Dev Patel has become used to appearing in films speaking in an accent other than his own. In Slumdog Millionaire and the two Best Exotic Marigold Hotel movies he adopted an Indian accent, but in Lion the 26-year-old was finally able to ditch sing-song Indian for an Australian accent. “I’ve been yearning for a role like this where I can play a young, modern guy, he says. “It was such a beautiful, profound script, and the fact that it is all based on a real story makes it even more incredible.”
The plot of Lion, which also stars Nicole Kidman, Rooney Mara and an extraordinary performance from newcomer Sunny Pawar, would be dismissed as utterly implausible but for the fact that it actually happened.
Patel plays Saroo Brierley, who was born in a tiny village in India but became separated from his older brother in a railway station. The five-year-old Saroo fell asleep while waiting for his brother, but when he awoke, his brother had not returned and Saroo ended up thousands of miles from his home and family.
Rooney Mara and Dev Patel in Lion
The little boy was placed in an orphanage, where he was adopted by an Australian couple. He was brought up in Australia, but the past would not release its grip, and Saroo set about using Google Earth to try to locate the village that had been his home.
All this is depicted in Lion (in cinemas from Friday 20 January), a beautifully made and incredibly moving film that has earned five Bafta nominations, including a supporting actor nod for Patel. “As soon as I got the role,” says Patel, “I called my manager and said for the next eight months I don’t want to do anything else but commit every fibre of my being to getting the journey right.”
Patel visited the gym every day to bulk up for the role, he worked on an Australian accent and he visited India to retrace Saroo’s journey. “I was travelling the trains and seeing the landscape change and getting a taste of the isolation he would have felt. I also visited orphanages and wrote a diary – all of that went into trying to make the character feel truthful.”
Saroo is a man of Indian extraction who had tried to forget his heritage. “I could relate to that duality,” Patel says. “I didn’t fully embrace my culture when I was at school because I wanted to fit in and not get bullied.” Patel grew up in Harrow in west London, where he went to his local comprehensive. His acting break came thanks to his mum, who saw an ad for an audition for C4 youth drama Skins. “Her tearing out that little piece at the back of the Metro and dragging me to the open casting changed my life,” says Patel. What would you be doing had she not done that? “I don’t know – working the tills at Budgens?” he says laughing.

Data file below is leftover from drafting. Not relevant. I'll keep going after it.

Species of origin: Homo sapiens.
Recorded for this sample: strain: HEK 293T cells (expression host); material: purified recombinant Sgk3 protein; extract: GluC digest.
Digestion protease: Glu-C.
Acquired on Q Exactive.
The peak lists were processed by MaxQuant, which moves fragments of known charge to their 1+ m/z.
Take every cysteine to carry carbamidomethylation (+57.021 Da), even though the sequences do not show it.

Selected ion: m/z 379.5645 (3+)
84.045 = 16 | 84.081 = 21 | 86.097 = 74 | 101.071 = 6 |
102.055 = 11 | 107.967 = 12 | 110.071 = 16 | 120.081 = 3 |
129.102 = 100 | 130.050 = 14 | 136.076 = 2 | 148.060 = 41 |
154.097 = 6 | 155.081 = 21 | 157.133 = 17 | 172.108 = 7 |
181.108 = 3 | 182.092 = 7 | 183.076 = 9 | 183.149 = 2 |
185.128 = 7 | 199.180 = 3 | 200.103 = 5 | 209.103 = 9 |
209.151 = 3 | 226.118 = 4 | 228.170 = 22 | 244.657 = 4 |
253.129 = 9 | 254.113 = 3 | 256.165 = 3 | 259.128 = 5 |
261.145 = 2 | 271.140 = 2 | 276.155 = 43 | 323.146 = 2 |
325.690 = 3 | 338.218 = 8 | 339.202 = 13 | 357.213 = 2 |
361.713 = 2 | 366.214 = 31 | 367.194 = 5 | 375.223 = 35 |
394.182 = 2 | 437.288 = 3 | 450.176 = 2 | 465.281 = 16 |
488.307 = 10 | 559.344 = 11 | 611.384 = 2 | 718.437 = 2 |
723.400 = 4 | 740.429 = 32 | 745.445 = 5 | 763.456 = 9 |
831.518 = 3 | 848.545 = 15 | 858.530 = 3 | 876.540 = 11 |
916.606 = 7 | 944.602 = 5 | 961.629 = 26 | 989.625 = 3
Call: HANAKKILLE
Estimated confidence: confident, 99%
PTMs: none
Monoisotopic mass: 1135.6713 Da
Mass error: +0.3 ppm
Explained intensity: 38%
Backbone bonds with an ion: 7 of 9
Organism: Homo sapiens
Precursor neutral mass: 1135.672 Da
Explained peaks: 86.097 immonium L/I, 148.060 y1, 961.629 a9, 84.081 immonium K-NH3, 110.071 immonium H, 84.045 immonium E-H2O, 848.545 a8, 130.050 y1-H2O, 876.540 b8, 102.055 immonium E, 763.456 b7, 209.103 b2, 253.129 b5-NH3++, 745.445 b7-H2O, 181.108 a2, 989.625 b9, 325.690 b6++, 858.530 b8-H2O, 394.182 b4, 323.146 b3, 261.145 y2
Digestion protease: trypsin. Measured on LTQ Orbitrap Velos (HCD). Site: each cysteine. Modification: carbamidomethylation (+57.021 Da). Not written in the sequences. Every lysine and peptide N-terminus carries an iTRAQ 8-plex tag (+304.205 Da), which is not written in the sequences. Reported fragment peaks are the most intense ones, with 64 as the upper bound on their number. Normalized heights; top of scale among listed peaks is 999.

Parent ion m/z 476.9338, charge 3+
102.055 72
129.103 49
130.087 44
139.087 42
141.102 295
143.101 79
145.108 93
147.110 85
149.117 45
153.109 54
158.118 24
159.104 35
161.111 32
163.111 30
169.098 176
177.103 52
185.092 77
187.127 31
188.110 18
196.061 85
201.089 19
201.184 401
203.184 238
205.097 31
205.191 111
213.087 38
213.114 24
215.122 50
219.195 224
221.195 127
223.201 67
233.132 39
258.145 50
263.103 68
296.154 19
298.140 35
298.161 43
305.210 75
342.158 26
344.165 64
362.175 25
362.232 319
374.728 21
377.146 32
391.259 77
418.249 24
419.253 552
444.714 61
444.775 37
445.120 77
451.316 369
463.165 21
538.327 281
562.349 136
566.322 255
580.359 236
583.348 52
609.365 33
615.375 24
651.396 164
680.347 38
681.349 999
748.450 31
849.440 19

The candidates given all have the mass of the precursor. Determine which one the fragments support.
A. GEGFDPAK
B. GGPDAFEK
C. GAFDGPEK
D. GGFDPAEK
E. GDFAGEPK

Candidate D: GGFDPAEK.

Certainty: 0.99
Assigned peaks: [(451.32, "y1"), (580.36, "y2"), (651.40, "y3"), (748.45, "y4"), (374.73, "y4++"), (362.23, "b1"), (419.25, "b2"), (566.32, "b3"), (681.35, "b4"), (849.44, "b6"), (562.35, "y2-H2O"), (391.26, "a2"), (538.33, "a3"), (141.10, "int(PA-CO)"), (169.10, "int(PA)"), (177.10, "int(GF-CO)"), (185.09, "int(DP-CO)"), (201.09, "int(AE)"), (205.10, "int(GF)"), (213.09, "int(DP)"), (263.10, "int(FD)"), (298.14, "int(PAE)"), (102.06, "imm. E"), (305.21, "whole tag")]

His portrayal of Muslim teenager Anwar in Skins turned him into a TV star, but it was being cast at the age of 17 in Danny Boyle’s Slumdog Millionaire that transformed both Patel’s career and his relationship with India. “It was only when I went to India with Slumdog that I started to appreciate the country,” he says. “I was educated out of all those preconceived stereotypes about my culture.” Slumdog went on to win eight Oscars, but success also brought frustrations as casting agents assume he is Indian rather than British Indian.
Dev Patel in Slumdog Millionaire
“After Slumdog I found it hard to find substantial follow-ups,” he admits. “It’s hard when there is nothing good out there that is not your usual goofy best friend/funny sidekick/techie roles, so when a script like this comes by, it’s very rare.”
The first hour of Lion is set in India with characters only speaking in Hindi and Bengali. The fact mainstream audiences will accept this in a film is in part thanks to Slumdog Millionaire. “That film broke the mould,” says Patel. “A lot of the film was in subtitles, there were no real known actors and yet it was a success, so that created a new narrative in the industry.”
Nicole Kidman as Sue Brierley and Sunny Pawar as a young Saroo Brierley
Patel, who now lives in LA, has in the past expressed frustration at the limited opportunities available to actors from diverse backgrounds. “You can only go as far as the scripts that are landing on your agent’s desk,” he says. “So I am trying to be the person who isn’t waiting for the phone to ring but can generate their own material.”
The success of shows like The Night Of with Riz Ahmed and Quantico with Priyanka Chopra suggest, I say, that things are improving. “Those guys are complete inspirations,” he agrees. “And we are getting access to more varied roles. There is still a long way to go, but I am really confident in the way it’s moving right now.”